With over 200,000 lives lost, the COVID-19 pandemic has wreaked havoc on all of us. Like many, I have found it difficult to create work in the manner I was accustomed to since much of my own work takes places in archives, libraries, and museums — most of which have been closed or have restricted access.
As the weeks and months continue to roll by, I am reminded of those lost or impacted by another crisis, the AIDS pandemic, and like many, I have seen very few people since Los Angeles went into lockdown in March. As a result of these conditions, I began thinking about mortality, community, and isolation. I set up my studio to be as safe as possible and began taking portraits of individuals. The studio has a wall of windows, a fan, and enough room to place a backdrop and a camera fifteen feet apart. I wear a mask.
The portraits are of actors, artists, arts professionals, an attorney, dancers, influencers, models, trainers, writers, and friends. I shoot them mask-on and mask-off. The setting offers a chance for human connection, a chance to catch up or meet someone new, and has been both an incredible challenge and a lot of fun.
There is a degree of trust required in even the safest of conditions and I have greatly valued the opportunity to photograph these creative and giving spirits in a time when so many of us are facing unimagined new challenges every day. During this period, we have had an earthquake, unbearably smokey skies, blistering heat waves, and no small amount of instability. For me, the portraits are about survival, celebration, but most of all, the beauty of the everyday.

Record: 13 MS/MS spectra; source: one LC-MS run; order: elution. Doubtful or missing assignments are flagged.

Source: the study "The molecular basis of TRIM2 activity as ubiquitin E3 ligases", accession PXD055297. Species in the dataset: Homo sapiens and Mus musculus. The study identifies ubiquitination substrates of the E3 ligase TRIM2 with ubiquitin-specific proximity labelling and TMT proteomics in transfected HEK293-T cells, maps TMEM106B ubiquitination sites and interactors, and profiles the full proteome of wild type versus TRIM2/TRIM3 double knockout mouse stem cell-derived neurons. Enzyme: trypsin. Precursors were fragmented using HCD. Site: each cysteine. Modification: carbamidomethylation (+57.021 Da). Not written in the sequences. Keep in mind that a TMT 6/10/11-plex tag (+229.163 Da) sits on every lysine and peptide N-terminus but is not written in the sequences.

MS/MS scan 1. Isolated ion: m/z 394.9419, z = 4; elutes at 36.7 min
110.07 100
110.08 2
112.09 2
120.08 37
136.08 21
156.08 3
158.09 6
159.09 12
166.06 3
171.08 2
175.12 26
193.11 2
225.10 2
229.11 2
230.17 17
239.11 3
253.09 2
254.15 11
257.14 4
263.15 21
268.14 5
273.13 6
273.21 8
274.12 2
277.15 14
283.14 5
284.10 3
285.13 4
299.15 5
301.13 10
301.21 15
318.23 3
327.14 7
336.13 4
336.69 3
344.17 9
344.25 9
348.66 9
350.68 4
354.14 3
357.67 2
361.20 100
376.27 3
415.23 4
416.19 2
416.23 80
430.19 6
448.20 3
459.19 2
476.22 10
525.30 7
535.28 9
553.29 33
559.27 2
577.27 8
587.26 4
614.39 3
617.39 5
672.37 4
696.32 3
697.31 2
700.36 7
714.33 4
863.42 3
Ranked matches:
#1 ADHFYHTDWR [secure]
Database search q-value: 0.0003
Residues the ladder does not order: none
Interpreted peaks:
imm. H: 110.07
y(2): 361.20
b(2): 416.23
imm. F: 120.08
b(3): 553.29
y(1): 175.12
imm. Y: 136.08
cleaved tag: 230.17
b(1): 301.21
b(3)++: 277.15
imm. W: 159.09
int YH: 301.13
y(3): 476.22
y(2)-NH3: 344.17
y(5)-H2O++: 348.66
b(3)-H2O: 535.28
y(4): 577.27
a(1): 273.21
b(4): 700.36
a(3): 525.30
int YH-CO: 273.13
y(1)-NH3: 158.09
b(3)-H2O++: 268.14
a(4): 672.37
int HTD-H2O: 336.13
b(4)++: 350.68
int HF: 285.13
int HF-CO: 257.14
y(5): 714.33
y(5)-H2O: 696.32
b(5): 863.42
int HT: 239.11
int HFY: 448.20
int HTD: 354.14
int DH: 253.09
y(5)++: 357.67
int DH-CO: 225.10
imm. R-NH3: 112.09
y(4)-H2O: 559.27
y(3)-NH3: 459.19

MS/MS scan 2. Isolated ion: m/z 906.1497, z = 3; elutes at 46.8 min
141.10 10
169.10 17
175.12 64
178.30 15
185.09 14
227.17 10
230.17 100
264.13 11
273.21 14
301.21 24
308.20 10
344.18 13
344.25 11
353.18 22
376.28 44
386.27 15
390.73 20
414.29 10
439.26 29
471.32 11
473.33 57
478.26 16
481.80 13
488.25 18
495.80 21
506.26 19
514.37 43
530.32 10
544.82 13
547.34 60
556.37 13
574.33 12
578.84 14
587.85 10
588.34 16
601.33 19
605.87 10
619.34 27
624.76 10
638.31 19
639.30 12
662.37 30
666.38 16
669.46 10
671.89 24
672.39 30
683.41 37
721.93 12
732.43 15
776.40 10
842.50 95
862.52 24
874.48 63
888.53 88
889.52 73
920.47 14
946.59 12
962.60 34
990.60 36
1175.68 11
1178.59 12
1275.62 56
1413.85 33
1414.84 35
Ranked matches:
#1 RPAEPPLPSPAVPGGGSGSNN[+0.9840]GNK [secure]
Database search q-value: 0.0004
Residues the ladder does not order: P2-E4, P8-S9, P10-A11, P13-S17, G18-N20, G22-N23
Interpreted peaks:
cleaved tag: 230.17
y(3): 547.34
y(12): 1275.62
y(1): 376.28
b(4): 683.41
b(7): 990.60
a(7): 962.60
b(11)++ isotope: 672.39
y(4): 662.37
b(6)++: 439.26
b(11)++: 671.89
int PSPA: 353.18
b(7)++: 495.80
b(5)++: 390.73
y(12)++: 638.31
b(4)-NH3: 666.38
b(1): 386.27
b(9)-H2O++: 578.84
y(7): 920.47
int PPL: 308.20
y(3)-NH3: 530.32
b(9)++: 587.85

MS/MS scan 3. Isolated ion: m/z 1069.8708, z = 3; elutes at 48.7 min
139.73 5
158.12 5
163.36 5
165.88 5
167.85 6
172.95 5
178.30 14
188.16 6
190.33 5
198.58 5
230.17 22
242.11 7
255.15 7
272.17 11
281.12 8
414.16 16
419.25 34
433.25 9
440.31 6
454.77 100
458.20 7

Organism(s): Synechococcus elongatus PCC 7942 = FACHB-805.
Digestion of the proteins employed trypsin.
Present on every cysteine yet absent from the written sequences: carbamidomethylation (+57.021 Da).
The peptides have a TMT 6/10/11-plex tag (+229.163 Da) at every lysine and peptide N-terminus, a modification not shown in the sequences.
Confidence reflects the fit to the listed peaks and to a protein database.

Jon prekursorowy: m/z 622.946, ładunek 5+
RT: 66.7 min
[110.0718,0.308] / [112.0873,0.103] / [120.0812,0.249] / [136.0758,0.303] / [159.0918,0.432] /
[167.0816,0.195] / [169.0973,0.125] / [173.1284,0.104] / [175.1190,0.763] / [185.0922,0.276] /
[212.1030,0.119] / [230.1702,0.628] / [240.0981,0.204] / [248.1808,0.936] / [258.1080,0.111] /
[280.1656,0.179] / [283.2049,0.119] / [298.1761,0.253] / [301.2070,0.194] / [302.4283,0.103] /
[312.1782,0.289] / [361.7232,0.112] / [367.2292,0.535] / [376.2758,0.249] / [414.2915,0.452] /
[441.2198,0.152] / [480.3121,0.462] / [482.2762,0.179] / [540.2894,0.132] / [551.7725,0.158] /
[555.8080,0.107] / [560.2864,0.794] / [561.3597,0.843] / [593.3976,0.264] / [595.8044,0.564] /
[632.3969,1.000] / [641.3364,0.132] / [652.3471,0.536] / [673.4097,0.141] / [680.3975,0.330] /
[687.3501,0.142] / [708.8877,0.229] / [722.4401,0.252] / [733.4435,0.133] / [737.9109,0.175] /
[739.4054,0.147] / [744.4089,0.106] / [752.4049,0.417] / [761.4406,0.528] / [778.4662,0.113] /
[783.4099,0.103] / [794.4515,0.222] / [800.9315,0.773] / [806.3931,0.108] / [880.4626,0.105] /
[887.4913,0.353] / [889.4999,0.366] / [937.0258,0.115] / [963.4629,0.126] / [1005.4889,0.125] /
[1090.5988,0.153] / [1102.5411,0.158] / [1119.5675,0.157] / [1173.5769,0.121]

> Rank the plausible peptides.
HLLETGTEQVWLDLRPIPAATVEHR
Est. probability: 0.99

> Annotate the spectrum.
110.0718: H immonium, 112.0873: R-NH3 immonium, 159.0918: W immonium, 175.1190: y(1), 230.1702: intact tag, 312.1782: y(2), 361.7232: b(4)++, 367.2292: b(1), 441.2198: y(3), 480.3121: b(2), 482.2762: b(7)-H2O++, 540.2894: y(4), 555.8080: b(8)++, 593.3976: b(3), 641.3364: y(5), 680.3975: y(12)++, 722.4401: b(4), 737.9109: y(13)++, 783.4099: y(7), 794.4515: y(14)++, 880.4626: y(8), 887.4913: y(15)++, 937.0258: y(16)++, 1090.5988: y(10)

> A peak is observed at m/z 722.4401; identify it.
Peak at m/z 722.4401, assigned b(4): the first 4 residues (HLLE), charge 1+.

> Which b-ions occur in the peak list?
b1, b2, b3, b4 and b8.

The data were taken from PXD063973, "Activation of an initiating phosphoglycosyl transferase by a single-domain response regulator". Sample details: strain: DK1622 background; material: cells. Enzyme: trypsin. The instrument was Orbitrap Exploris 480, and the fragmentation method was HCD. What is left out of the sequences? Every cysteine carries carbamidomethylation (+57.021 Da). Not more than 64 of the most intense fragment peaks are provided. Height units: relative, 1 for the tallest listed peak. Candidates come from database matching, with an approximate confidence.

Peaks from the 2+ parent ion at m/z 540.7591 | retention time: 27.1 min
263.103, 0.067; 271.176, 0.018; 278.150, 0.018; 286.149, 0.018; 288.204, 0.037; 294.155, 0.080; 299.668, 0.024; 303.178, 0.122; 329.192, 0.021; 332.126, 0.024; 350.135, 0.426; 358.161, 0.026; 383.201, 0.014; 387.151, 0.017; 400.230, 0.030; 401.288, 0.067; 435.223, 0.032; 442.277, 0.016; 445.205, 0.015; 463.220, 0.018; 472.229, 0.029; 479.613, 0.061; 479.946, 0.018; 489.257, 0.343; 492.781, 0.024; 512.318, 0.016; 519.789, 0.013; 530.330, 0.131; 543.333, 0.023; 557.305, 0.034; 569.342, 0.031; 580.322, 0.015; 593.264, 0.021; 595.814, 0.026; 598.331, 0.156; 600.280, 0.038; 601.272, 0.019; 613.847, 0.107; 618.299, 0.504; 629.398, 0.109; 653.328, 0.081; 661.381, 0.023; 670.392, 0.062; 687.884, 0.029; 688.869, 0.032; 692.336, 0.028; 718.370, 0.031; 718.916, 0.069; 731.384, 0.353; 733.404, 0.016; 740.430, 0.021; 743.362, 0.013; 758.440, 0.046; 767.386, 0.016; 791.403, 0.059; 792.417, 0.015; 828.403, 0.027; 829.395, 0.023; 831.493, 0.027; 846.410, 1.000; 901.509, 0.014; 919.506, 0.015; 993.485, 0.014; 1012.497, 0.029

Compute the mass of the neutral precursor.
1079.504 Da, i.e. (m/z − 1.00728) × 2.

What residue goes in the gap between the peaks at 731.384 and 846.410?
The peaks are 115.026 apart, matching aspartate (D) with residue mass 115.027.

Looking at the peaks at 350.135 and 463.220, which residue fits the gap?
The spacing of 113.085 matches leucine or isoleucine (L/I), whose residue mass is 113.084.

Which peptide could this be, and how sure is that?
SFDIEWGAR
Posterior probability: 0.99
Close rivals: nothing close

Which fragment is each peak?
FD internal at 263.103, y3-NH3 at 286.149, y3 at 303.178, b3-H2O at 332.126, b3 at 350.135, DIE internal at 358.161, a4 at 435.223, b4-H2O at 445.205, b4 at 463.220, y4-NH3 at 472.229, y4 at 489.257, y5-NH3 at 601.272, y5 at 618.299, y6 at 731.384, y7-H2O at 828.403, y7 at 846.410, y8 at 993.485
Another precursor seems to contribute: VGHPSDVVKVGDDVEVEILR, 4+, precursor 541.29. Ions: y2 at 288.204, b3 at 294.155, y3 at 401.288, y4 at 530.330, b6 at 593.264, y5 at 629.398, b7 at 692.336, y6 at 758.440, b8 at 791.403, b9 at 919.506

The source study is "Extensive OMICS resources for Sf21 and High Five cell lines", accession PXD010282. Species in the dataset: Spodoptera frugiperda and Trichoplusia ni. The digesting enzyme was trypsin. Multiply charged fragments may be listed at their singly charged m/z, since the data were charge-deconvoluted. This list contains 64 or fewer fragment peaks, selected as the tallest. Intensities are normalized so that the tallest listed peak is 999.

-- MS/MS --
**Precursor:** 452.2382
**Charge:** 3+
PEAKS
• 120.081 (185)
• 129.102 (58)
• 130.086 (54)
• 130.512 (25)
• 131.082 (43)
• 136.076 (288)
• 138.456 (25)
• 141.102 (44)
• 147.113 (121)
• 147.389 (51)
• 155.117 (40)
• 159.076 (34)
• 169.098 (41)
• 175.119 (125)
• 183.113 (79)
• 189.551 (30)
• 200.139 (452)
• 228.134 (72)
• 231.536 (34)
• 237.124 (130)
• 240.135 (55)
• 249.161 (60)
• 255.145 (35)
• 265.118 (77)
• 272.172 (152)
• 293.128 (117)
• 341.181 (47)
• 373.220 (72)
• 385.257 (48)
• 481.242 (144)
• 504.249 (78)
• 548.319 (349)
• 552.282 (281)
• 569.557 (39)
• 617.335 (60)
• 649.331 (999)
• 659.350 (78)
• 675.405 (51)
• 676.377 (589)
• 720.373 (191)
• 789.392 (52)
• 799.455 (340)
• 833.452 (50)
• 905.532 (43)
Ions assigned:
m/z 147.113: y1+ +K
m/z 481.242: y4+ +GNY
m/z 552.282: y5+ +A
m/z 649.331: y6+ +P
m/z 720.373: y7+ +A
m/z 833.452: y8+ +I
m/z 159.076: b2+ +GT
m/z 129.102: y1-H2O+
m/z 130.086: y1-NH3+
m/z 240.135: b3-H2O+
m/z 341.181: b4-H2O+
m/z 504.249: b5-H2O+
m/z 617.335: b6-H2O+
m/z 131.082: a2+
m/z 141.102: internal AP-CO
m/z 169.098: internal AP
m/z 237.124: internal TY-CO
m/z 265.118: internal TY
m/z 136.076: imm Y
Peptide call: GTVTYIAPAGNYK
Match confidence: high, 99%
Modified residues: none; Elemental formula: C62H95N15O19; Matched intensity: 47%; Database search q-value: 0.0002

Los Angeles, October 2020
Ken Gonzales-Day is a Los Angeles based artist whose interdisciplinary practice considers the historical construction of race and the limits of representational systems ranging from lynching photographs to museum displays. His widely exhibited Erased Lynching series (ongoing), along with the publication of Lynching in the West: 1850-1935 (Duke, 2006) transformed the understanding of racialized violence in the United States and specifically raised awareness of the lynching of Latinos, Native Americans, Asians, and African-Americans in California and helped to re-contextualize anti-immigration histories with the larger discussion of racial formation. Growing out of research into the history of racial depiction found in historic expositions and educational museum displays, Gonzales-Day's Profiled Series explores the depiction of race and the construction of whiteness in the representation of the human form as points of departure from which to consider the evolution and transformation of Enlightenment ideas about beauty, class, freedom, and progress.
Ken Gonzales-Day received a BFA from Pratt Institute in Brooklyn, an MFA from the University of California Irvine, and an MA from Hunter College in New York. His work has been widely exhibited including: LACMA, Los Angeles; Smithsonian National Portrait Gallery, Washington, DC; Skirball Cultural Center, Los Angeles, Los Angeles; Tamayo Museum, Mexico City; Palais de Tokyo, Paris; The New Museum, New York; and Generali Foundation, Vienna, among others. Gonzales-Day is a Guggenheim Foundation Fellow in Photography and is currently the Fletcher Jones Chair in Art at Scripps College. He is represented by Luis De Jesus Los Angeles.